In a nutshell, Amazon will give you greater platform and application options, but Azure gives you a natural extension to your current VS development experience and offers load balancing and scaling out of the box. Google is the most restrictive of the three, but may have the edge on overall capacity, at least in the short term. I think the real deciding factor here is Microsoft’s approach of Software + Services. They’re not talking about just doing applications in the cloud. They’re really focused on using the cloud for both new application development and as a way to help extend applications by combining them with services (as touched on in my last posting).

This goal, to help enable organizations to take advantage of more options, in new ways will be the real differentiator IMHO. I can already see my client technical demos calling this out and making it a centerpiece. I also believe that focusing on this aspect, the extension and enhancement of applications will be a key selling point for enterprise clients who are used to holding their datacenters more tightly.

Azure Tangent – some folks are missing the point

So as I continue on my journey of learning Azure and the broader topic of could computing, I’ve noticed that it appears some folks still don’t get it. I’ve seen, several times I might add, folks asking questions like "but I can’t put xxx into the could for reason yyy". Its important to point out that these folks are still thinking old-school.
Doing work in the cloud does NOT mean that everything needs to live in the cloud. The cloud is just another option, an enabling technology. Part of the promise of cloud computing is that you can bring together different components and combine them into a new solution. You can take bits of virtual earth, combine it with say CRM Online Services, use your own AD as a security authority, and mash it all up using your own internal data. The only part of all this that may exist as your own cloud application is the presentation layer. The virtual earth bits aren’t part of your cloud, they exist in their own container. The same could be said of say… your data. It may still reside within your network, on a database server you manage. You just expose the information you need to your cloud application, possibly via a secure connection, or more likely as a series of web services.
This type of application mash-up is already being done all over the web. We just need to start thinking outside of the box and realizing that the cloud can be just anotehr extension of the environments we’re used to working in. The best example I’ve personally talked with of cloud was using it to deliver a solution that had to cross data-center boundaries. They didn’t view the cloud as a replacement for the datacenters, it was simply an extension of their infrastructure that provided an easy way to cross their current boundaries.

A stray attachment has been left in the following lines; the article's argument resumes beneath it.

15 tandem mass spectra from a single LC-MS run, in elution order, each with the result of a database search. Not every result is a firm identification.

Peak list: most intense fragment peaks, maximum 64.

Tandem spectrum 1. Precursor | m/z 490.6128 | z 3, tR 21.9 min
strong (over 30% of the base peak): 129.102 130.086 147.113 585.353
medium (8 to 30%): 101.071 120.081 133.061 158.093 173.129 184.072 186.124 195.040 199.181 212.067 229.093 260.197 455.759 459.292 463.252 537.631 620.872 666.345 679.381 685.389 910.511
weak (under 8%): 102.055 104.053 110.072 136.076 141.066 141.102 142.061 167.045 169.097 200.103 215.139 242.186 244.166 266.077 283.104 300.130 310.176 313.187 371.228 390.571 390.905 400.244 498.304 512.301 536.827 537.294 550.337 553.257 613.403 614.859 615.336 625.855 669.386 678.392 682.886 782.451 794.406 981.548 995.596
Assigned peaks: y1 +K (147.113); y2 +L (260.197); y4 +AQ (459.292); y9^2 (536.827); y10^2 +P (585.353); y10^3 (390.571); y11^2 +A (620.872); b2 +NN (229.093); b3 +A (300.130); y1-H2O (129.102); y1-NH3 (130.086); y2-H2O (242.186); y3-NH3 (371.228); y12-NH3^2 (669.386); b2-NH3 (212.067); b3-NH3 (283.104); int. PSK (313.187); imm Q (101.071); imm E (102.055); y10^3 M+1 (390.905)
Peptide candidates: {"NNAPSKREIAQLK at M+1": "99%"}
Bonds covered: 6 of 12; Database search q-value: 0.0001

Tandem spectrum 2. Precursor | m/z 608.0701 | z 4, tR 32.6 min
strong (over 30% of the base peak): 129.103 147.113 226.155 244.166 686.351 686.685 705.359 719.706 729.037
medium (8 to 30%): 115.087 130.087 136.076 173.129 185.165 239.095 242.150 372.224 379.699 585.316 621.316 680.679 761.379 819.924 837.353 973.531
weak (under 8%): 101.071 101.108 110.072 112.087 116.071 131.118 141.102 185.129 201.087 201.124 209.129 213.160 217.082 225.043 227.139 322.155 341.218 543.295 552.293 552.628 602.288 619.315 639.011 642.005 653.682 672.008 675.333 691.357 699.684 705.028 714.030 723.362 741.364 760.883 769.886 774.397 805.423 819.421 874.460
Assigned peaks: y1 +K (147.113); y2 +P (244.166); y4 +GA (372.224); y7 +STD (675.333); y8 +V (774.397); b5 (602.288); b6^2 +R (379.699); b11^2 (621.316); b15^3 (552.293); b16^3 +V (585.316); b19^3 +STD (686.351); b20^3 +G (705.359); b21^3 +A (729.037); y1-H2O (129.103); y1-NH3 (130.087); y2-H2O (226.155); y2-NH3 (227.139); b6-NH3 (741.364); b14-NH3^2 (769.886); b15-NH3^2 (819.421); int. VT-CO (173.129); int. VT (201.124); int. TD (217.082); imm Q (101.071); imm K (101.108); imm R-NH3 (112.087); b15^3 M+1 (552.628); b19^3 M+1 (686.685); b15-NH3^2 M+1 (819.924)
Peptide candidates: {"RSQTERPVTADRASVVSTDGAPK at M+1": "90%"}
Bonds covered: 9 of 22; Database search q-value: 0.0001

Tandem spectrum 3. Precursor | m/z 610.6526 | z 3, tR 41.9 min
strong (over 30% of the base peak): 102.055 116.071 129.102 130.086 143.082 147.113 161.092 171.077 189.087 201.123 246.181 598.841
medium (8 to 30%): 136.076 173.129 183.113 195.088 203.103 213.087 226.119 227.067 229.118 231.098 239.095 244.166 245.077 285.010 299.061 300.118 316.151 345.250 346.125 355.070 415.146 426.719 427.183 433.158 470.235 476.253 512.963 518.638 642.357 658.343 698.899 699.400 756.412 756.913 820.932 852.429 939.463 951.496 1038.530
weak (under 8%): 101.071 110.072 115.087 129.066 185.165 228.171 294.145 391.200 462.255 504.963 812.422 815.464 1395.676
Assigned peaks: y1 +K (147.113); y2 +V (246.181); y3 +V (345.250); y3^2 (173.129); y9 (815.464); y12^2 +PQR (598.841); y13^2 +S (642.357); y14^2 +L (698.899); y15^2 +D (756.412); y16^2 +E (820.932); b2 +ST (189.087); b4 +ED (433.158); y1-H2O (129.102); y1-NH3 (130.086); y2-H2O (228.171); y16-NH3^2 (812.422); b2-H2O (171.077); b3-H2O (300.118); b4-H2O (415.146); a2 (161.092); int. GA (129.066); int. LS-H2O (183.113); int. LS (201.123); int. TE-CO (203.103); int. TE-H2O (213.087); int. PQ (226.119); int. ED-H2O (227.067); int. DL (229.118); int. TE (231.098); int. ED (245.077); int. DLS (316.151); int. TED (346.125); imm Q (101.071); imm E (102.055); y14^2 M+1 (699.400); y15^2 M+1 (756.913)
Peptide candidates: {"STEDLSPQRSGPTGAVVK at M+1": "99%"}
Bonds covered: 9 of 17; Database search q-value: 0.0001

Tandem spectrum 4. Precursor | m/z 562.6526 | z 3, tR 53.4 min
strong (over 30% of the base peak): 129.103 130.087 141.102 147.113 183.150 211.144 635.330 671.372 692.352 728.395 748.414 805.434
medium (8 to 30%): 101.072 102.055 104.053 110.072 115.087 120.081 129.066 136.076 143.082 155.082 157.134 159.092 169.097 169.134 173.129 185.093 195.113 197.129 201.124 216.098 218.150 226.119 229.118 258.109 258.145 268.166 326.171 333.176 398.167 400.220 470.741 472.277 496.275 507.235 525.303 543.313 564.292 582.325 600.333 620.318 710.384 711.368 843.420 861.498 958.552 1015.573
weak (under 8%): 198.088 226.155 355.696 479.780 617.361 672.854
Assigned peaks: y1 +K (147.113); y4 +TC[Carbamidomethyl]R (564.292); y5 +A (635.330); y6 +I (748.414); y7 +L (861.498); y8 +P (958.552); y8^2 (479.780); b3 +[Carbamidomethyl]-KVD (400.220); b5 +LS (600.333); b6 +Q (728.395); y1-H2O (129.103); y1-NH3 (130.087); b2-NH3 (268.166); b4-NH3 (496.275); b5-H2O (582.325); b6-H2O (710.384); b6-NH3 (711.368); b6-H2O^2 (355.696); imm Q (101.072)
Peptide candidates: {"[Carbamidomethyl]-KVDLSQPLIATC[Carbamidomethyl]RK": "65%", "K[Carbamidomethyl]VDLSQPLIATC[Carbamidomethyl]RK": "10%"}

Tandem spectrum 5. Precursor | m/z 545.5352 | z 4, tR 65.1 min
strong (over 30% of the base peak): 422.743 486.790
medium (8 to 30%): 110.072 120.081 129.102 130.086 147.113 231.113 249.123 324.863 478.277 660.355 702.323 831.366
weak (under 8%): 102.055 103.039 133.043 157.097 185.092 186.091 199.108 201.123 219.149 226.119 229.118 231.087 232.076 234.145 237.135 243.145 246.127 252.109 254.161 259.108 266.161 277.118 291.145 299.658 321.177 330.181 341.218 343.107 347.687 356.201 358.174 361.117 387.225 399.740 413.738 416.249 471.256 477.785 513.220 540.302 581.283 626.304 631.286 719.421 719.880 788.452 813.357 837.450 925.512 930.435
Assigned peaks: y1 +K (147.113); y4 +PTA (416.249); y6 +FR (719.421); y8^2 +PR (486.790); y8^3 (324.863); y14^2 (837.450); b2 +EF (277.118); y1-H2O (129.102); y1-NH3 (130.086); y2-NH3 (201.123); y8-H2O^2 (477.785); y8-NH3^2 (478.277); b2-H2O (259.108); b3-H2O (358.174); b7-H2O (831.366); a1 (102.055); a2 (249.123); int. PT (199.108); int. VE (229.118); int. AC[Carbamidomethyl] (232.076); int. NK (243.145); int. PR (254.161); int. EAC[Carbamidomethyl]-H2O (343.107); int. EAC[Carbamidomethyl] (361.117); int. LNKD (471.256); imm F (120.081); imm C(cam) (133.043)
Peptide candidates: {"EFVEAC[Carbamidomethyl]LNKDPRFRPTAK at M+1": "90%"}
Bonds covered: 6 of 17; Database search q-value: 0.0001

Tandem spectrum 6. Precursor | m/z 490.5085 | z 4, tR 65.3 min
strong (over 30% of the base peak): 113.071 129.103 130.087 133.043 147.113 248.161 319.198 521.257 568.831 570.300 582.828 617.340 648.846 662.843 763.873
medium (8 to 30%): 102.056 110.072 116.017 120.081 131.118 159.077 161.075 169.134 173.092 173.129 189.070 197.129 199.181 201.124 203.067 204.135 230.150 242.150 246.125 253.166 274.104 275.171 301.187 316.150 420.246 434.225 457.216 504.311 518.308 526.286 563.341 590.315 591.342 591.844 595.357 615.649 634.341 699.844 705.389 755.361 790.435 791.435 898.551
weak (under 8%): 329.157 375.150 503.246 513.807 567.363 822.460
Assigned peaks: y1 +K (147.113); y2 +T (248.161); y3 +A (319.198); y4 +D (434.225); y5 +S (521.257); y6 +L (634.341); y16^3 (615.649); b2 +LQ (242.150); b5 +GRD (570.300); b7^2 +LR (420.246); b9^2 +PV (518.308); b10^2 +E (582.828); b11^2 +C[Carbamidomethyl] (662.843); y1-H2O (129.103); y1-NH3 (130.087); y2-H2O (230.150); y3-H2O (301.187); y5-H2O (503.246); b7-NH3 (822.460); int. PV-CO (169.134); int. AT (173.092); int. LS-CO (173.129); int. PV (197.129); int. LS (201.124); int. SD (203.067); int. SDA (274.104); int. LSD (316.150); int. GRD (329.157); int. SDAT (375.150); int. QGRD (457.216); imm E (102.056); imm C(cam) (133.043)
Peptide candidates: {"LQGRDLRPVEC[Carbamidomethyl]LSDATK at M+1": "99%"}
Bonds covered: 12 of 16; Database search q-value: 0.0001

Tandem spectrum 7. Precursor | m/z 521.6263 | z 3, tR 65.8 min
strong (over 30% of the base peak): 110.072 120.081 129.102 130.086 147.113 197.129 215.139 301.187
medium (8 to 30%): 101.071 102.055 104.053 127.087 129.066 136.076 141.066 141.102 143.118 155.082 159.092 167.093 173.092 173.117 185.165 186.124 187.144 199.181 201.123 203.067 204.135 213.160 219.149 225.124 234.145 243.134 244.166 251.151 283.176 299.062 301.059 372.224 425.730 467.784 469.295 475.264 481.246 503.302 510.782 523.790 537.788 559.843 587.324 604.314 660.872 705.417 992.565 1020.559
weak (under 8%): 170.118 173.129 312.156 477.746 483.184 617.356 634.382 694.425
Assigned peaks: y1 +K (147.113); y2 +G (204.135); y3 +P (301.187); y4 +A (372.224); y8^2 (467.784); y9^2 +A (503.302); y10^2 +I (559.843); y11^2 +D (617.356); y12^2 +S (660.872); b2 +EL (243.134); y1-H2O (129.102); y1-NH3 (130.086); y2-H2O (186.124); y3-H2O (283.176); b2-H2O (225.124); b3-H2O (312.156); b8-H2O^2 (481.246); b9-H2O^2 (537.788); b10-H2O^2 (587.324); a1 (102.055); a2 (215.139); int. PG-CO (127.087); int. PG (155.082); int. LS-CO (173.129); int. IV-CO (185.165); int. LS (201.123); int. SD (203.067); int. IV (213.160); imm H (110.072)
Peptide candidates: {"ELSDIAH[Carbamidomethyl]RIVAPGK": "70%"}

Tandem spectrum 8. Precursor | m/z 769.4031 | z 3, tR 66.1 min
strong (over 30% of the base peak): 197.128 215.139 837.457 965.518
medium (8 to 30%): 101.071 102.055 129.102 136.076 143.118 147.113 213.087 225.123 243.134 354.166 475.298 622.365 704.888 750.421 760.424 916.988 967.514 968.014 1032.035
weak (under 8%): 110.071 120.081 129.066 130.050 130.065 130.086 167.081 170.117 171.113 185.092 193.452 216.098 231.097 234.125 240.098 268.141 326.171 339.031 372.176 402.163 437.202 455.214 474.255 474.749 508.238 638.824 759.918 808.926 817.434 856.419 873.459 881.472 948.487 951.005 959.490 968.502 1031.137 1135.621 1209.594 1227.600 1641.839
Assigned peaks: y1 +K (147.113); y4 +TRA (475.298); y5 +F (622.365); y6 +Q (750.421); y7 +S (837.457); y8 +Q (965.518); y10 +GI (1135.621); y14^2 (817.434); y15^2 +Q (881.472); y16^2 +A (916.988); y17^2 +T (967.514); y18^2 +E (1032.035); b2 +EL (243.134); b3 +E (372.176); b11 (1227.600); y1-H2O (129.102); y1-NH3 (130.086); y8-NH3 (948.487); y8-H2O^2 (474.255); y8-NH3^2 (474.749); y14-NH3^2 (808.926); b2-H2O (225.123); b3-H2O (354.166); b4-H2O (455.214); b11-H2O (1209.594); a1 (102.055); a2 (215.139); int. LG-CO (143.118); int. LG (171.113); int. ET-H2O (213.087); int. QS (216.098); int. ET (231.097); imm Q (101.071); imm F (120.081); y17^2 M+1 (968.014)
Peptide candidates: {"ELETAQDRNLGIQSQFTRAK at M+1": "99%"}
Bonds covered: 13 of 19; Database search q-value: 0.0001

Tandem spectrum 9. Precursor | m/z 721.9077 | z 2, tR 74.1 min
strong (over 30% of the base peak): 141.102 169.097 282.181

I guess the point I’m trying to make, and the one I think some folks are missing, is that Windows Azure isn’t where everything should live. Its simply another option for enabling your organizaing to meet business needs. Will it be appropriate for everyone? No. But it can and does give businesses of all sizes new tools they can use when delivering solutions.

Azure’s Fabric

Sorry for the delay. Between the demands of family and a dead hard-drive, I’ve been a bit busy. Last time we did a high level overview of the components of Azure Services. This time I want to look a bit more closely at just Windows Azure, the operating system used by customer applications.
While development for Windows Azure is .NET development, it is not the same as development targeting any other Microsoft platform. Neither is the way in which these applications are hosted. In a nutshell, each application that is deployed into Windows Azure is given its own dedicated virtual machine instance. This VM instance is in turn bound to a single processor core that only handles processing for that VM. These VM’s are managed by the Azure’s Fabric.
The Fabric is not only a glue for Windows Azure, its also a baby sitter and mechanic. It watches over all the VM’s and makes sure they’re running well. Azure Fabric also handles deployment of applications and upgrades to the VM’s. When a new application is deployed into Windows Azure, the Fabric will look an available VM, upgrade/patch it if necessary, configure it based on the type of application, install the application, and start it running. Think of the Fabric as your own personal SCM team. Only the Fabric doesn’t need smoke breaks or a coffee machine.
Now, for obvious security reason, you can’t attach a debugger to an application that is running in the cloud. So when doing your development and debugging, you’re going to want to do as much of it locally as you can. To do this, your of course going to need a local version of the Fabric to run your applications in. The Azure Development Fabric is where local applications will be deployed, spun up by Visual Studio when you press the debug button. Just keep in mind that this local “emulator” (for lack of a better term) may not always behave exactly like the real thing. So while local debugging is helpful, final testing should still be performed once the application has been deployed into the cloud.
Last topic for today is something I touched on a a couple paragraphs ago… The Fabric will configure the the virtual machines based on the type of application you are deploying. In Windows Azure, there are currently two applications types, called roles, that are supported. The Web Role is an ASP.NET based application. It can be a web service or public facing web page. An application built on the Worker Role is more like an NT Service. It runs continually, great for long running processes. A key difference between these two roles is that the web role can accept inbound communications whereas the Worker Role cannot. The Worker Role can call out, but can’t be called too. Communications to a Worker Role application can be done via the topic of our my next post, Azure Storage.